Front Page Titles (by Subject) 5: Christianity and Property - Socialism: An Economic and Sociological Analysis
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5: Christianity and Property - Ludwig von Mises, Socialism: An Economic and Sociological Analysis 
Socialism: An Economic and Sociological Analysis, trans. J. Kahane, Foreword by F.A. Hayek (Indianapolis: Liberty Fund, 1981).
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Christianity and Property
Since the third century Christianity has always served simultaneously those who supported the social order and those who wished to overthrow it. Both parties have taken the same false step of appealing to the Gospels and have found Biblical passages to support them. It is the same today: Christianity fights both for and against Socialism.
But all efforts to find support for the institution of private property generally, and for private ownership in the means of production in particular, in the teachings of Christ are quite vain. No art of interpretation can find a single passage in the New Testament that could be read as upholding private property. Those who look for a Biblical ukase must go back to the Old Testament, or content themselves with disputing the assertion that communism prevailed in the congregation of the early Christians.34 No one has ever denied that the Jewish community was familiar with private property, but this brings us no further towards defining the attitude towards it of primitive Christianity. There is as little proof that Jesus approved the economic and political ideas of the Jewish Law as that he did not. Christ does say, indeed, that he has not come to destroy the Law but to fulfil it.35 But this we should try to understand from the standpoint which alone makes Jesus’ work intelligible. The words can hardly refer to the rules of the Mosaic Law, made for earthly life before the coming of the Kingdom of God, since several of his commands are in sharp contrast to that Law. We may admit that the reference to the “communism” of the first Christians proves nothing in favour of “the collectivist communism according to modern notions,”36 and yet not deduce from this that Christ approved of property.37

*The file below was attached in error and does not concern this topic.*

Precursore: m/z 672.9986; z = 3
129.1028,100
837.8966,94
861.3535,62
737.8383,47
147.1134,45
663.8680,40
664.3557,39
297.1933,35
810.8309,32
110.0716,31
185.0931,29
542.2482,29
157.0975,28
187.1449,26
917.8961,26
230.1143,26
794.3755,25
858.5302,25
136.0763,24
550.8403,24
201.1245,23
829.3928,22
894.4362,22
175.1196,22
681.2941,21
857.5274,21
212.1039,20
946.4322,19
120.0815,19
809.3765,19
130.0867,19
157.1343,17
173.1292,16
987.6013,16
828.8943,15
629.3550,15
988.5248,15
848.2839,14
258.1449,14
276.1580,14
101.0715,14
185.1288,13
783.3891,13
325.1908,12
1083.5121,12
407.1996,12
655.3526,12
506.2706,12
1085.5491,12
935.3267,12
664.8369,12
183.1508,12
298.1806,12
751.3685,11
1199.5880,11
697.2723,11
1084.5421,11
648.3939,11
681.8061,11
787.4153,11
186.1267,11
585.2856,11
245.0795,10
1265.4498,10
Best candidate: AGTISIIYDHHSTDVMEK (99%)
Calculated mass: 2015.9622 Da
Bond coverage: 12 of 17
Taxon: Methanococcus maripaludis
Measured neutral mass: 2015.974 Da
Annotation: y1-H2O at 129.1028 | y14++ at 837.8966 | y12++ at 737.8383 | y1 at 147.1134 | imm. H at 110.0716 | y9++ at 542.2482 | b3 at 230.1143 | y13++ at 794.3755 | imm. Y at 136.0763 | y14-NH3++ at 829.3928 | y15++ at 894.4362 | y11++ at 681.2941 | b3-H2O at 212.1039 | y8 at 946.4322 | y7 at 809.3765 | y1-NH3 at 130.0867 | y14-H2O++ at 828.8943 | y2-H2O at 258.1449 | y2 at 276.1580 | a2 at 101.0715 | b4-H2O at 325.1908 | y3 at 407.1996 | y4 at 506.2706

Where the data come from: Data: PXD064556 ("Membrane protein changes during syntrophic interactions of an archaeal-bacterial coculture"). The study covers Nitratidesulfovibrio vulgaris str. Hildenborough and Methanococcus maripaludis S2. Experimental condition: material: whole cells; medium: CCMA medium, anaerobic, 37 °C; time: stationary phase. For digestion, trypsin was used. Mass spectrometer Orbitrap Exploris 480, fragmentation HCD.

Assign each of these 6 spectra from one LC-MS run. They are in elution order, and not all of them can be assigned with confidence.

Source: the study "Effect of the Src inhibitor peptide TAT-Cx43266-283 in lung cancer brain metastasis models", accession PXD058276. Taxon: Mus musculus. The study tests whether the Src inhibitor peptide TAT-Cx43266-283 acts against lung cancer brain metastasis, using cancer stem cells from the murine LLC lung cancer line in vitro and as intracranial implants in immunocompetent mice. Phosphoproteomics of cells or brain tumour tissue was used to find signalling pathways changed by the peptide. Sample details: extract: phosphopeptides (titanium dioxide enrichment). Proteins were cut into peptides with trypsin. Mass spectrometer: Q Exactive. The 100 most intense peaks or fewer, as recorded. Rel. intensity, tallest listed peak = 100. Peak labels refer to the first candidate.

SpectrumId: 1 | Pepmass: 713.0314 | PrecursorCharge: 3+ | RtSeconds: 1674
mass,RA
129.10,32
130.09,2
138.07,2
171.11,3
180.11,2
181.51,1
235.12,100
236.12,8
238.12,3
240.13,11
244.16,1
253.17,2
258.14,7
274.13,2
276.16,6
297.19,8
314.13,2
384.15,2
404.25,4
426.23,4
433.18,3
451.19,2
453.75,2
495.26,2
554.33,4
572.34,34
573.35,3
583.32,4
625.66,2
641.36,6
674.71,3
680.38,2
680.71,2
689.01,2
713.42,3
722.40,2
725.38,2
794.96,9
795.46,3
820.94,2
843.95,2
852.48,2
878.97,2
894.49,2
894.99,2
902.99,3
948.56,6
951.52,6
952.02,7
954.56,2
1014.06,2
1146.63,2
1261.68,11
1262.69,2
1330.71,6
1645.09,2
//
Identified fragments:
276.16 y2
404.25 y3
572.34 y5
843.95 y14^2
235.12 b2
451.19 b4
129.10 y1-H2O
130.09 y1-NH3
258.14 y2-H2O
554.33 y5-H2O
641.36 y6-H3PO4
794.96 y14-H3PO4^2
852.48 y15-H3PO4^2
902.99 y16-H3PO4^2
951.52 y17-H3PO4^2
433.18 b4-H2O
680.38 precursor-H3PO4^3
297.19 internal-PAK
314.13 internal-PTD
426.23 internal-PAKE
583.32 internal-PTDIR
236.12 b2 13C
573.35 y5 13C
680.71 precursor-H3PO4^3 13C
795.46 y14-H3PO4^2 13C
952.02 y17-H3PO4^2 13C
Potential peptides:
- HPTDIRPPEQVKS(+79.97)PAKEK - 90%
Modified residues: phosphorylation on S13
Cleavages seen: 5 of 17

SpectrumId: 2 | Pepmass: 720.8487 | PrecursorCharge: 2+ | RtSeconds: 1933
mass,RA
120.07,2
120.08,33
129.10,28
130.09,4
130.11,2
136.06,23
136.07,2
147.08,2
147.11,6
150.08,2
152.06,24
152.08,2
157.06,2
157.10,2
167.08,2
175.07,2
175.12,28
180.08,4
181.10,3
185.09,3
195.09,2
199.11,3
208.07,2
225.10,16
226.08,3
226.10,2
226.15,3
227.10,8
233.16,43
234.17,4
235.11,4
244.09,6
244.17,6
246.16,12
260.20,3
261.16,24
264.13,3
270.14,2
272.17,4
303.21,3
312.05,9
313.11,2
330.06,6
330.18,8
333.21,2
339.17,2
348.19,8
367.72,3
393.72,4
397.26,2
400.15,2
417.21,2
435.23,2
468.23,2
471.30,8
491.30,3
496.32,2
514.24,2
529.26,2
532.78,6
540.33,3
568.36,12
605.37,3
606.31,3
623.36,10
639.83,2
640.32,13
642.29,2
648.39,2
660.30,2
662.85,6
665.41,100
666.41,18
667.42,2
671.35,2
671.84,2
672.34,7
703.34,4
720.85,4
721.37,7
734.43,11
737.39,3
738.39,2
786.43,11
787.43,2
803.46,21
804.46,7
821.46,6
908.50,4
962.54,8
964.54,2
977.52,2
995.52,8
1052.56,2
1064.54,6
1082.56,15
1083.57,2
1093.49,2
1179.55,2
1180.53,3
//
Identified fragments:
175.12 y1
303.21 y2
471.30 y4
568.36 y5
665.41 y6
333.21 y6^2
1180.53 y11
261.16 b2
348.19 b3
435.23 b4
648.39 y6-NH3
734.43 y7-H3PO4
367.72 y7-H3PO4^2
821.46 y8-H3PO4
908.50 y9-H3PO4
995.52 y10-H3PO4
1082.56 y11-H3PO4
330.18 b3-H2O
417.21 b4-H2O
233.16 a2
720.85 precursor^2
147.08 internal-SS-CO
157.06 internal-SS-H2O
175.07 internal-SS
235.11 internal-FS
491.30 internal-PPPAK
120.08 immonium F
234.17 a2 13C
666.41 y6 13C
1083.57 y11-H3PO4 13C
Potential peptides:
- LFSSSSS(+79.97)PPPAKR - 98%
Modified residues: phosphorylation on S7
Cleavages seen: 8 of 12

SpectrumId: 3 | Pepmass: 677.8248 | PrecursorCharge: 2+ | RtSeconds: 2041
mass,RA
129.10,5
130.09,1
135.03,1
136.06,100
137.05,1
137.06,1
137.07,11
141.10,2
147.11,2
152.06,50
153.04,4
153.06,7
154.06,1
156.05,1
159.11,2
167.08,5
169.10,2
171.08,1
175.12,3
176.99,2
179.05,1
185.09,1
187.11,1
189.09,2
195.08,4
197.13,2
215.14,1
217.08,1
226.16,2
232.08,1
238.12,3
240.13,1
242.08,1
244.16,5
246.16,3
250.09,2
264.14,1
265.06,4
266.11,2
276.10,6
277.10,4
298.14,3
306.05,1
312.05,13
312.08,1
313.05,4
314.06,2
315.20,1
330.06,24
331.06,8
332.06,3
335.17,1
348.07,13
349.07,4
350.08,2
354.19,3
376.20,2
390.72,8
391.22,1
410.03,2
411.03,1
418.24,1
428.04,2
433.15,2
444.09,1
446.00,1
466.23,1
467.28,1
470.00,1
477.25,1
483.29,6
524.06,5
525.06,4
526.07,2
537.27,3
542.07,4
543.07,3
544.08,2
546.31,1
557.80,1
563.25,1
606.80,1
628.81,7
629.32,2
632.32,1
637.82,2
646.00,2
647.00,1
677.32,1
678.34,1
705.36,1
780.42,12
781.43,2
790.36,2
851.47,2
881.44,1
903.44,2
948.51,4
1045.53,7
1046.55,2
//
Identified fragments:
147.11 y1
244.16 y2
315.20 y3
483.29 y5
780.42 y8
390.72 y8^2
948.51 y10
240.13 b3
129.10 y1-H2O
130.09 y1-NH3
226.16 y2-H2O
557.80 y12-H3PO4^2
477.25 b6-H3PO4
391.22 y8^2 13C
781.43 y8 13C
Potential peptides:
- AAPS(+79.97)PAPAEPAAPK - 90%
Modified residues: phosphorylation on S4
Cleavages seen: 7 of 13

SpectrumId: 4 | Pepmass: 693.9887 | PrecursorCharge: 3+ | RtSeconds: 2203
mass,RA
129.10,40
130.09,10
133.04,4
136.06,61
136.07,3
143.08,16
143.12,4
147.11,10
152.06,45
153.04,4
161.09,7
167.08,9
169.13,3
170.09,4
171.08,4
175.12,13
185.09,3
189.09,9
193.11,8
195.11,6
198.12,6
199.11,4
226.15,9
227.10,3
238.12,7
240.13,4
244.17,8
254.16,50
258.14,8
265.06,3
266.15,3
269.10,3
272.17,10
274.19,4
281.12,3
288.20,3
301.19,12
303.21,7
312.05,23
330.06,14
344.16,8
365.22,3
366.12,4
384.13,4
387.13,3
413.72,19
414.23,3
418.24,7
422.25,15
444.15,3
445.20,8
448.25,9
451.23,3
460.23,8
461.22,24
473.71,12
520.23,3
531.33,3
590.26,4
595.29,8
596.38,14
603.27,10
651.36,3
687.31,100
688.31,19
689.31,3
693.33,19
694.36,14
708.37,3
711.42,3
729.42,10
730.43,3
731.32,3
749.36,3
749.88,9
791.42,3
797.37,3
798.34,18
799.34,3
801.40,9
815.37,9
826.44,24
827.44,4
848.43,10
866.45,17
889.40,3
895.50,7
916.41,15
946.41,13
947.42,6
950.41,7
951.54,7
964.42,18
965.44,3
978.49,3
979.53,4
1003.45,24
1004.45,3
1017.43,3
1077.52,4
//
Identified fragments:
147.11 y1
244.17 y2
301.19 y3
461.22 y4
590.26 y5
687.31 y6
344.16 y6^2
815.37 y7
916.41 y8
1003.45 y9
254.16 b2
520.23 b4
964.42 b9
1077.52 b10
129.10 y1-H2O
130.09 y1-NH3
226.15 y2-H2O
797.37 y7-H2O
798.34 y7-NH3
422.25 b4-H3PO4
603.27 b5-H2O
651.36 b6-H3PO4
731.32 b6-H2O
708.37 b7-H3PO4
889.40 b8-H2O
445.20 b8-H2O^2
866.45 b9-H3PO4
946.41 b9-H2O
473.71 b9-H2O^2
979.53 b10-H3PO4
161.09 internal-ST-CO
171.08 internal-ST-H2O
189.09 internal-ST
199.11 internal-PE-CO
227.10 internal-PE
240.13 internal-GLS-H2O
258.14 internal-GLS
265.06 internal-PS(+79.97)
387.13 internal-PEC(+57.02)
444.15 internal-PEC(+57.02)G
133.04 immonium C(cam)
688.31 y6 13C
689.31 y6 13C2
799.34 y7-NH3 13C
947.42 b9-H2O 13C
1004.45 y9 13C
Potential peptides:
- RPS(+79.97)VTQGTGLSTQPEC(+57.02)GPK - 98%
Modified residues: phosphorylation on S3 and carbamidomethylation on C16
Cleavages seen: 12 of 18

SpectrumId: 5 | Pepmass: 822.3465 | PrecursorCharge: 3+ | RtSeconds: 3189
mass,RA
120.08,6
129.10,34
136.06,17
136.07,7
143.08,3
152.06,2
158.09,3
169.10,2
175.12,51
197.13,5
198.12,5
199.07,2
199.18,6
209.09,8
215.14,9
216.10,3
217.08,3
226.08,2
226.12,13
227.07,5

One thing of course is clear, and no skilful interpretation can obscure it. Jesus’ words are full of resentment against the rich, and the Apostles are no meeker in this respect. The Rich Man is condemned because he is rich, the Beggar praised because he is poor. The only reason why Jesus does not declare war against the rich and preach revenge on them is that God has said: “Revenge is mine.” In God’s Kingdom the poor shall be rich, but the rich shall be made to suffer. Later revisers have tried to soften the words of Christ against the rich, of which the most complete and powerful version is found in the Gospel of Luke, but there is quite enough left to support those who incite the world to hatred of the rich, revenge, murder and arson. Up to the time of modern Socialism no movement against private poverty which has arisen in the Christian world has failed to seek authority in Jesus, the Apostles, and the Christian Fathers, not to mention those who, like Tolstoy, made the Gospel resentment against the rich the very heart and soul of their teaching. This is a case in which the Redeemer’s words bore evil seed. More harm has been done, and more blood shed, on account of them than by the persecution of heretics and the burning of witches. They have always rendered the Church defenseless against all movements which aim at destroying human society. The Church as an organization has certainly always stood on the side of those who tried to ward off communistic attack. But it could not achieve much in this struggle. For it was continually disarmed by the words: “Blessed be ye poor: for yours is the Kingdom of God.”